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Andrea Sorkin: When Pi Equals Pie

Entrepreneurship Competition Winner Plans to Improve the Taste of Gluten-Free Living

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Pi Team

Andrea Sorkin, 2010 first-place winner in the social venture track of the Baruch College Merrill Lynch Invitational Entrepreneurship Competition, wants to combine advocacy for people suffering from autoimmune disorders with lip-smacking good eating. An MPA candidate in the School of Public Affairs, Andrea is set to launch “Pi,” a gluten-free line of foods chiefly -- you guessed it –- made up of pies. The company’s punning name was chosen to represent the infinite culinary possibilities of the kinds of pies people like to eat.

Andrea and the Pi team with Professor Ed Rogoff taken at the Entrepreneurship awards ceremony on May 27.

The Pi business plan is detailed and ambitious. Capitalizing on health-food consciousness and the dietary needs of the estimated 45 million Americans who are gluten-intolerant, Andrea is aiming for eventual nation-wide distribution of a product line that will rival Amy’s, the largest producer of organic convenience foods in the nation. Although “gluten-free” is now a common designation on packaged foods, according to Andrea, many tend to be cardboard-flavored and lacking in key nutrients. Pi expects to change all that by concentrating on fillings that Andrea considers the essence of pies, tarts, empanadas, pirogi, quiches, dumplings, and stuffed vegetables.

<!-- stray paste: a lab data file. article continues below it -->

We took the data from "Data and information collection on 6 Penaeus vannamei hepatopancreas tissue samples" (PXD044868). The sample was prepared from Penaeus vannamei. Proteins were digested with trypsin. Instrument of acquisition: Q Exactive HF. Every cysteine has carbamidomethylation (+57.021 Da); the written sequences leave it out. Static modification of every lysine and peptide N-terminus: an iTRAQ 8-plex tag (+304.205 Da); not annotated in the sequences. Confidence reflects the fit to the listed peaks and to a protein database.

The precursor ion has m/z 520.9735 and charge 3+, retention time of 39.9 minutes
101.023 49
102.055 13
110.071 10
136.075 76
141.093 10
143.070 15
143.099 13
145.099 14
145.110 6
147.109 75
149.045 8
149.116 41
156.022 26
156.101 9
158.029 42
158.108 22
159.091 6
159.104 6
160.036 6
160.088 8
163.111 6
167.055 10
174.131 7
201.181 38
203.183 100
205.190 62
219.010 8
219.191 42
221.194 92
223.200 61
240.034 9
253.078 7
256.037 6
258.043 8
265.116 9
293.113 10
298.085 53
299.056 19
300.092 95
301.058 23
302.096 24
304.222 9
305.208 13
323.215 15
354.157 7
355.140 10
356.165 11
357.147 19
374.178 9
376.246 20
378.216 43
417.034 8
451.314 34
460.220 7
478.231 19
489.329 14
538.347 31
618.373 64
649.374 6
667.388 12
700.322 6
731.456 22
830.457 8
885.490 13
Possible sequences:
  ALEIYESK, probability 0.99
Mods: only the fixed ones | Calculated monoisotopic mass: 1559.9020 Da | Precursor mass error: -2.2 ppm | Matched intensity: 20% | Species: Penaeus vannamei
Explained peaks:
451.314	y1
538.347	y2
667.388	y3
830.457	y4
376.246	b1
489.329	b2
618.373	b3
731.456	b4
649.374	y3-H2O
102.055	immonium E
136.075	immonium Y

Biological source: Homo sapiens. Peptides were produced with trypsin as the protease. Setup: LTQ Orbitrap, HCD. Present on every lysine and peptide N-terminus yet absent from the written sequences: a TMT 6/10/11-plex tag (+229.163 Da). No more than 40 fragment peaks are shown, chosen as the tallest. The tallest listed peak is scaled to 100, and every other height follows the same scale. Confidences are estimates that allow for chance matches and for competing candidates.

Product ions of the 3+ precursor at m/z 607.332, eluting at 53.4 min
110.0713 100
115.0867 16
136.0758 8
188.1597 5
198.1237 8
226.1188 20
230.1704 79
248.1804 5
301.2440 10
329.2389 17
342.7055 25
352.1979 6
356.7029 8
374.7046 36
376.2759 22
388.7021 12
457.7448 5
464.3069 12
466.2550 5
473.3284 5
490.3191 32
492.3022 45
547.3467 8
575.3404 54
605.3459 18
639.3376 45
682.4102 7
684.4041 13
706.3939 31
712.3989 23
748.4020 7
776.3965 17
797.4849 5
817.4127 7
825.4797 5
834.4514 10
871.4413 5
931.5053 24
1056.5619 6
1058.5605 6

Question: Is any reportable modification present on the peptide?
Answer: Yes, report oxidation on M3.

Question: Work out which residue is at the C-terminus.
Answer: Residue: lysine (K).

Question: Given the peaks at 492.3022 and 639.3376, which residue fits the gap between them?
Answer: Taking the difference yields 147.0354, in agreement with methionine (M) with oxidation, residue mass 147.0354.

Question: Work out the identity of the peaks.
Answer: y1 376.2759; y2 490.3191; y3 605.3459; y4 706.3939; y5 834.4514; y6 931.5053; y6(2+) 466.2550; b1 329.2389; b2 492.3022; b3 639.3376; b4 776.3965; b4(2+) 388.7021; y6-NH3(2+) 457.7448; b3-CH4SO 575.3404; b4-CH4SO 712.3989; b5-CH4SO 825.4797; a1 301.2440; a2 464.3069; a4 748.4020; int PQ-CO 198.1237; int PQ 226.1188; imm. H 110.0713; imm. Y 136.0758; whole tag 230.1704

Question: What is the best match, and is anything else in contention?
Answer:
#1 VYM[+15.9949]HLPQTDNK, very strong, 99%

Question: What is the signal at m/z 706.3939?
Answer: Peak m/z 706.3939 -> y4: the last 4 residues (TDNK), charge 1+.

Andrea learned about gluten-free foods the hard way. Ten years ago, she was in ill health and down to 92 lbs. When a doctor finally diagnosed gluten-intolerance, she tried her best to adhere to a gluten-free diet. “The food sucked,” she says bluntly. It was the start of a long odyssey during the course of which she learned a great deal about autoimmune disorders such as celiac disease, rheumatoid arthritis, multiple sclerosis, and lupus, all of which appear to benefit from a gluten-free lifestyle. Recent medical evidence even suggests that autism and schizophrenia may be modified by gluten-free living.

As a result of her own tribulations, Andrea became a community advocate for women with inflammatory diseases and autoimmune disorders. She made a film, Priority Seating, and conducted a support group. And she began baking pies.

In the meantime, it was also necessary to earn a living. For nearly ten years, in addition to her other activities, Andrea has worked as a medical sales consultant and products representative for a major pharmaceutical company. She has been phenomenally successful in her sales career, winning a number of awards. Her interest in health care, nutrition, and pharmaceuticals also led her to pursue a master’s degree in Health Care Policy at Baruch College’s School of Public Affairs, something she continues to chip away at while beginning the hard work of starting up a new business.

The first phase of Pi involves test-kitchen and product development, as well as raising the capital required to take advantage of a fast-growing but highly competitive niche in the alternative foods movement. For this, the prize money from the Baruch competition will surely help, as will the $20,000 in start-up funds for which Pi is now eligible. Within a few months Andrea hopes to have a storefront location in Brooklyn and a sample of her wares in local greenmarkets and specialty stores. A bit further down the line, she envisions partnering with advocacy groups and fund-raising through “featured” pies on sale for $3.14. The Pi business team, which includes CEO Andrea and three partners, vow to always keep in mind the fundamental axiom that before anything else, food needs to taste good. “We don’t want people to eat this food because they have to, we want people to eat the food because they want to,” she says.